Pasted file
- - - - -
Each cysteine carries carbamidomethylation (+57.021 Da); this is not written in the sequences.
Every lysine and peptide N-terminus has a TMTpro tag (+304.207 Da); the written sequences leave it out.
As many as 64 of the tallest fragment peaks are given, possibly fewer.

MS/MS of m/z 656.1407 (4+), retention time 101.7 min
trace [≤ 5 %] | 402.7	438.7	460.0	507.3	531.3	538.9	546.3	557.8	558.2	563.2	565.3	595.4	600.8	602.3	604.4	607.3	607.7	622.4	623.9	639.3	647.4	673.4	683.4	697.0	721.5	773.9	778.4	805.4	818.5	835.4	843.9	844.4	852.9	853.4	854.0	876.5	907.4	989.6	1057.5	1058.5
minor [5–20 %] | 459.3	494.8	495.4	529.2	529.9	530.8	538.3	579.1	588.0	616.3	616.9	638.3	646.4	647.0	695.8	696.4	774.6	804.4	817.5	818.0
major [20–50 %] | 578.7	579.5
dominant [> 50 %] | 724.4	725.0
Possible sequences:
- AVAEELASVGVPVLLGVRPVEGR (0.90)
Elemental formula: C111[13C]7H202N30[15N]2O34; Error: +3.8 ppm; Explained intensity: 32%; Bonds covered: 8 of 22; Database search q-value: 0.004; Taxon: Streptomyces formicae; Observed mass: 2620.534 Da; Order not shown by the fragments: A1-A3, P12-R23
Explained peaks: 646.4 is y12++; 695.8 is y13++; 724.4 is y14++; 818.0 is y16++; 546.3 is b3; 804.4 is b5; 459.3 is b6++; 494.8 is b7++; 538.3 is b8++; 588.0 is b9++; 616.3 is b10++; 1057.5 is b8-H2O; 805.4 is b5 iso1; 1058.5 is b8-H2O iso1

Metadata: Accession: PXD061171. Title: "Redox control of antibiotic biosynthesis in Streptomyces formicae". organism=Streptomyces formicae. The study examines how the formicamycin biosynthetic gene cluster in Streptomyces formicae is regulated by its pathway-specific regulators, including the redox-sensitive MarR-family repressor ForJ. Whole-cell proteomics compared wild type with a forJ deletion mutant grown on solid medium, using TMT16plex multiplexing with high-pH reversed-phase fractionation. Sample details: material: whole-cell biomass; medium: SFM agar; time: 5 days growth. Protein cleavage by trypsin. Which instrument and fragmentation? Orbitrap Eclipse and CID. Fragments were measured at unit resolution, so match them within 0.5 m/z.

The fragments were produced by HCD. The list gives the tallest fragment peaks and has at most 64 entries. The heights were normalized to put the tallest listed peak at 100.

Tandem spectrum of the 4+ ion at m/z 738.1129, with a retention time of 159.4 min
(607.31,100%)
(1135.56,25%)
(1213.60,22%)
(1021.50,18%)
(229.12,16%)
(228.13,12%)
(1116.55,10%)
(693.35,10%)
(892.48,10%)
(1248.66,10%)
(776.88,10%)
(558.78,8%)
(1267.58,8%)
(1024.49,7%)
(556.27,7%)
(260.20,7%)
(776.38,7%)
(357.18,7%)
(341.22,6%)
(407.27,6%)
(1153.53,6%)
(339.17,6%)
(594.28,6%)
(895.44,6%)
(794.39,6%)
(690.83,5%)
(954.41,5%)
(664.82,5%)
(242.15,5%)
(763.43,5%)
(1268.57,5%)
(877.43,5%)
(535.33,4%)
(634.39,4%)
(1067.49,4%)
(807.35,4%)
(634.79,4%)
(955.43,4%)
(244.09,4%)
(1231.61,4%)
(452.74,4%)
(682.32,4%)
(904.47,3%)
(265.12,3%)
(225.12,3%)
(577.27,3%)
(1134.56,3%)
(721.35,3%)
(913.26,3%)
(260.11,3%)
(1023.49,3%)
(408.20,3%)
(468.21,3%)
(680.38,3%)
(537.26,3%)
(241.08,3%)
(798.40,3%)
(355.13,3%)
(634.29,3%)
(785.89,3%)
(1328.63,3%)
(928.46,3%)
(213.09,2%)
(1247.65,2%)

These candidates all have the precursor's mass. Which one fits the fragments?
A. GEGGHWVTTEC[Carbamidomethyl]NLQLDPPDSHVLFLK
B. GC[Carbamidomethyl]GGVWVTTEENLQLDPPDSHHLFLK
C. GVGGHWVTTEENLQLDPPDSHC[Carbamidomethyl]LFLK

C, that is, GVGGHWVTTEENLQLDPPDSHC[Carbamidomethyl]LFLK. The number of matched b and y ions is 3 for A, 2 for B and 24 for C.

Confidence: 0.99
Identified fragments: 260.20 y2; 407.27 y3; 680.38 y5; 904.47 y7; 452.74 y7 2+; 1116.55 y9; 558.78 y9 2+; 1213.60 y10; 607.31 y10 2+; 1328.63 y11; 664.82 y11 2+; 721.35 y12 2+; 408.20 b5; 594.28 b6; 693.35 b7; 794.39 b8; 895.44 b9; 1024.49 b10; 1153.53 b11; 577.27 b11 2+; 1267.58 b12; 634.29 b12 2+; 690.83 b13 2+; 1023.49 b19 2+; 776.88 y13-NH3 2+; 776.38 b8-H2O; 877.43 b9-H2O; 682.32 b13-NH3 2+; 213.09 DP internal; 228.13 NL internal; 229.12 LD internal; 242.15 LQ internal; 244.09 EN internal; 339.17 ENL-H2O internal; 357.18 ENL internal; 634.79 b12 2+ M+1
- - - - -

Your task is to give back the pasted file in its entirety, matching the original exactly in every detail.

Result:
Each cysteine carries carbamidomethylation (+57.021 Da); this is not written in the sequences.
Every lysine and peptide N-terminus has a TMTpro tag (+304.207 Da); the written sequences leave it out.
As many as 64 of the tallest fragment peaks are given, possibly fewer.

MS/MS of m/z 656.1407 (4+), retention time 101.7 min
trace [≤ 5 %] | 402.7	438.7	460.0	507.3	531.3	538.9	546.3	557.8	558.2	563.2	565.3	595.4	600.8	602.3	604.4	607.3	607.7	622.4	623.9	639.3	647.4	673.4	683.4	697.0	721.5	773.9	778.4	805.4	818.5	835.4	843.9	844.4	852.9	853.4	854.0	876.5	907.4	989.6	1057.5	1058.5
minor [5–20 %] | 459.3	494.8	495.4	529.2	529.9	530.8	538.3	579.1	588.0	616.3	616.9	638.3	646.4	647.0	695.8	696.4	774.6	804.4	817.5	818.0
major [20–50 %] | 578.7	579.5
dominant [> 50 %] | 724.4	725.0
Possible sequences:
- AVAEELASVGVPVLLGVRPVEGR (0.90)
Elemental formula: C111[13C]7H202N30[15N]2O34; Error: +3.8 ppm; Explained intensity: 32%; Bonds covered: 8 of 22; Database search q-value: 0.004; Taxon: Streptomyces formicae; Observed mass: 2620.534 Da; Order not shown by the fragments: A1-A3, P12-R23
Explained peaks: 646.4 is y12++; 695.8 is y13++; 724.4 is y14++; 818.0 is y16++; 546.3 is b3; 804.4 is b5; 459.3 is b6++; 494.8 is b7++; 538.3 is b8++; 588.0 is b9++; 616.3 is b10++; 1057.5 is b8-H2O; 805.4 is b5 iso1; 1058.5 is b8-H2O iso1

Metadata: Accession: PXD061171. Title: "Redox control of antibiotic biosynthesis in Streptomyces formicae". organism=Streptomyces formicae. The study examines how the formicamycin biosynthetic gene cluster in Streptomyces formicae is regulated by its pathway-specific regulators, including the redox-sensitive MarR-family repressor ForJ. Whole-cell proteomics compared wild type with a forJ deletion mutant grown on solid medium, using TMT16plex multiplexing with high-pH reversed-phase fractionation. Sample details: material: whole-cell biomass; medium: SFM agar; time: 5 days growth. Protein cleavage by trypsin. Which instrument and fragmentation? Orbitrap Eclipse and CID. Fragments were measured at unit resolution, so match them within 0.5 m/z.

The fragments were produced by HCD. The list gives the tallest fragment peaks and has at most 64 entries. The heights were normalized to put the tallest listed peak at 100.

Tandem spectrum of the 4+ ion at m/z 738.1129, with a retention time of 159.4 min
(607.31,100%)
(1135.56,25%)
(1213.60,22%)
(1021.50,18%)
(229.12,16%)
(228.13,12%)
(1116.55,10%)
(693.35,10%)
(892.48,10%)
(1248.66,10%)
(776.88,10%)
(558.78,8%)
(1267.58,8%)
(1024.49,7%)
(556.27,7%)
(260.20,7%)
(776.38,7%)
(357.18,7%)
(341.22,6%)
(407.27,6%)
(1153.53,6%)
(339.17,6%)
(594.28,6%)
(895.44,6%)
(794.39,6%)
(690.83,5%)
(954.41,5%)
(664.82,5%)
(242.15,5%)
(763.43,5%)
(1268.57,5%)
(877.43,5%)
(535.33,4%)
(634.39,4%)
(1067.49,4%)
(807.35,4%)
(634.79,4%)
(955.43,4%)
(244.09,4%)
(1231.61,4%)
(452.74,4%)
(682.32,4%)
(904.47,3%)
(265.12,3%)
(225.12,3%)
(577.27,3%)
(1134.56,3%)
(721.35,3%)
(913.26,3%)
(260.11,3%)
(1023.49,3%)
(408.20,3%)
(468.21,3%)
(680.38,3%)
(537.26,3%)
(241.08,3%)
(798.40,3%)
(355.13,3%)
(634.29,3%)
(785.89,3%)
(1328.63,3%)
(928.46,3%)
(213.09,2%)
(1247.65,2%)

These candidates all have the precursor's mass. Which one fits the fragments?
A. GEGGHWVTTEC[Carbamidomethyl]NLQLDPPDSHVLFLK
B. GC[Carbamidomethyl]GGVWVTTEENLQLDPPDSHHLFLK
C. GVGGHWVTTEENLQLDPPDSHC[Carbamidomethyl]LFLK

C, that is, GVGGHWVTTEENLQLDPPDSHC[Carbamidomethyl]LFLK. The number of matched b and y ions is 3 for A, 2 for B and 24 for C.

Confidence: 0.99
Identified fragments: 260.20 y2; 407.27 y3; 680.38 y5; 904.47 y7; 452.74 y7 2+; 1116.55 y9; 558.78 y9 2+; 1213.60 y10; 607.31 y10 2+; 1328.63 y11; 664.82 y11 2+; 721.35 y12 2+; 408.20 b5; 594.28 b6; 693.35 b7; 794.39 b8; 895.44 b9; 1024.49 b10; 1153.53 b11; 577.27 b11 2+; 1267.58 b12; 634.29 b12 2+; 690.83 b13 2+; 1023.49 b19 2+; 776.88 y13-NH3 2+; 776.38 b8-H2O; 877.43 b9-H2O; 682.32 b13-NH3 2+; 213.09 DP internal; 228.13 NL internal; 229.12 LD internal; 242.15 LQ internal; 244.09 EN internal; 339.17 ENL-H2O internal; 357.18 ENL internal; 634.79 b12 2+ M+1